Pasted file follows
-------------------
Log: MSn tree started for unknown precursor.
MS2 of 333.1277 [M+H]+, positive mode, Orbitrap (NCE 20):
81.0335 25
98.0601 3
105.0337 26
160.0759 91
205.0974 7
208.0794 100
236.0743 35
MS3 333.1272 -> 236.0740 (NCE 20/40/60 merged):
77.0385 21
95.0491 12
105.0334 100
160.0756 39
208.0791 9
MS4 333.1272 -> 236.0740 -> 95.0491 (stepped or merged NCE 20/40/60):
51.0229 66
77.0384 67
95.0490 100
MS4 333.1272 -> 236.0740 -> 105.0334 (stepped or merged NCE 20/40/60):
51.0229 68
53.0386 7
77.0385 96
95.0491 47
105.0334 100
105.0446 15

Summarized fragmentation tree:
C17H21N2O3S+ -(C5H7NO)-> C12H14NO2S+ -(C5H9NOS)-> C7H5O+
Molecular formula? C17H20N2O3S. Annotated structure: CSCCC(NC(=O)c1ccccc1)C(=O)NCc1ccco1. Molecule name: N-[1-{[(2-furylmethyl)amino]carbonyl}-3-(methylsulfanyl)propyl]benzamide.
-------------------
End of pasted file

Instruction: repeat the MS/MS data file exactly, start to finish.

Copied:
Log: MSn tree started for unknown precursor.
MS2 of 333.1277 [M+H]+, positive mode, Orbitrap (NCE 20):
81.0335 25
98.0601 3
105.0337 26
160.0759 91
205.0974 7
208.0794 100
236.0743 35
MS3 333.1272 -> 236.0740 (NCE 20/40/60 merged):
77.0385 21
95.0491 12
105.0334 100
160.0756 39
208.0791 9
MS4 333.1272 -> 236.0740 -> 95.0491 (stepped or merged NCE 20/40/60):
51.0229 66
77.0384 67
95.0490 100
MS4 333.1272 -> 236.0740 -> 105.0334 (stepped or merged NCE 20/40/60):
51.0229 68
53.0386 7
77.0385 96
95.0491 47
105.0334 100
105.0446 15

Summarized fragmentation tree:
C17H21N2O3S+ -(C5H7NO)-> C12H14NO2S+ -(C5H9NOS)-> C7H5O+
Molecular formula? C17H20N2O3S. Annotated structure: CSCCC(NC(=O)c1ccccc1)C(=O)NCc1ccco1. Molecule name: N-[1-{[(2-furylmethyl)amino]carbonyl}-3-(methylsulfanyl)propyl]benzamide.